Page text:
“The list could surely go on, and there is nothing more wonderful than a list, instrument of wondrous hypotyposis.” • Umberto Eco, The Name of the Rose
On daily to-do list: add ‘hypotyposis’ [vivid picturesque description] to long vocabulary list.
I started following Top 40 lists on pop radio stations when I was 8. Some are fascinated by the patterns we see in the stars, some in why autumn leaves turn brown, why love affairs go sour, why males are driven crazy by women’s breasts and why some bet on football games or collect Barbies in their original packaging, I was interested in the order of pop music.
I kept my own lists, ear flush to my red transistor, listening to ABC-AM or the WMCA “Good Guys” waiting for the announcement of the next song, scribbling it down in it’s position in the Top 40 on a lined page with a flashlight propped up on my pillow. I stole 9v batteries from the Acme Super Market to keep the radio going late into the night as if turning it off might mean missing a secret message from the ether about my place in the universe or a mantra that will lead to a level of nirvana accorded only the nerdy among us.
Urban Graffiti Mix #18 by Mark Mccawley on Mixcloud
Rare tracks. New tracks. Transgressive tracks. Poetry, fiction, monologues, spoken word, and music tracks. Tracks from decades past. Tracks from emerging and established bands, poets, and writers. With Urban Graffiti Mix #18, UG continues its ongoing quest to compile and archive transgressive material too often overlooked by mainstream media, all the while celebrating the independent DIY spirit of avant-garde artists and autodidacts internationally. Read more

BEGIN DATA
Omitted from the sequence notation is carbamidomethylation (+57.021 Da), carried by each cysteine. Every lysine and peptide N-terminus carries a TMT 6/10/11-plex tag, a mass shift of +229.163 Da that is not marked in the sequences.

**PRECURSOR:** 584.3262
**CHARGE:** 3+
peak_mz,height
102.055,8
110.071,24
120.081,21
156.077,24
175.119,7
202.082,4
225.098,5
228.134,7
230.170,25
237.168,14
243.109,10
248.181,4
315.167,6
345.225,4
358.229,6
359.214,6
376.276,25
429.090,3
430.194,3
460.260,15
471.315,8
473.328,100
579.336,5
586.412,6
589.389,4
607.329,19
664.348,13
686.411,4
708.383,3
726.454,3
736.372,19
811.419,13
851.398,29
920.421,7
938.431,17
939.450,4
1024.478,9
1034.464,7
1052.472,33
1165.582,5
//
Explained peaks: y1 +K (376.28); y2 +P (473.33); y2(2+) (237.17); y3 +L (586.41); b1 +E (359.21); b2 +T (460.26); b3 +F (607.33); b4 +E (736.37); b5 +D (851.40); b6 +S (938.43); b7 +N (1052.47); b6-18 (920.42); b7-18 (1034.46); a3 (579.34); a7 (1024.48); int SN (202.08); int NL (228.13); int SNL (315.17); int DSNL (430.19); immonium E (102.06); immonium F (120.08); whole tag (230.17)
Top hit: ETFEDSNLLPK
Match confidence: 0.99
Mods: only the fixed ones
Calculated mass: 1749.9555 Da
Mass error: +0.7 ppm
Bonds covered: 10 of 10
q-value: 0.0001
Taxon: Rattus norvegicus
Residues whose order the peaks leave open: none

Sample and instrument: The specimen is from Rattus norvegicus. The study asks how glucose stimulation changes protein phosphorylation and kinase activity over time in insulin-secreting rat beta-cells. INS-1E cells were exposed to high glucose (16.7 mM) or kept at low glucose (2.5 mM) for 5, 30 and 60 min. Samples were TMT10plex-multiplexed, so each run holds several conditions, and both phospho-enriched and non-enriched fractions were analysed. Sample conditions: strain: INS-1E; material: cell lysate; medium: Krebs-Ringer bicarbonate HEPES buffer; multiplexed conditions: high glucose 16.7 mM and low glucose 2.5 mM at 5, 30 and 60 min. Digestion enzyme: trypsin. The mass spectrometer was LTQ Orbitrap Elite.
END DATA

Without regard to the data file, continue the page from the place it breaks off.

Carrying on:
in conversation with Mark McCawley
From left to right: Sam Ospovat – Drums; Kevin Thomson – Guitar; Pete Simonelli – Words/Vocals; Joe Goldring – Guitar. Photo Copyright © Lenny Gonzalez
That one finds the urge to twist and fugue to this music and Simonelli’s dark urbane tales is due to the collective gestalt and unique zeitgeist of this band which relishes pushing musical and lyrical boundaries of form and content and presenting them in an eclectic and exciting manner.
• Mark McCawley
Listen now as you read
“A silent man, walking in solitude by a mountain stream… We begin to see what is real and what really deserves our allegiance.” • Gary Snyder
The first disc I’d bring along to a deserted island is this one – along with The Gentle Side of John Coltrane and Ascenseur pour l’échafaud by Miles Davis. Never mind that I only have Shout on a poor-quality cassette. In 1999, I was asked to participate in an art exhibit entitled “Small Objects That Changed Your Life” in De Appel Arts Centre in Amsterdam. I placed this tape with the below self-made cover – a small detail clipped from a Bruegel painting in a magazine + a dried Paris leaf – into the exhibit with a short explanation. That I never hesitate to mention it when this question comes up is impressive since I have listened to literally thousands of songs and albums and whenever someone asks for a Top 10 of anything, I usually come up with a Top 25 + a mea culpa. There are so many deserving records, so many under-listened-to artists. And yet…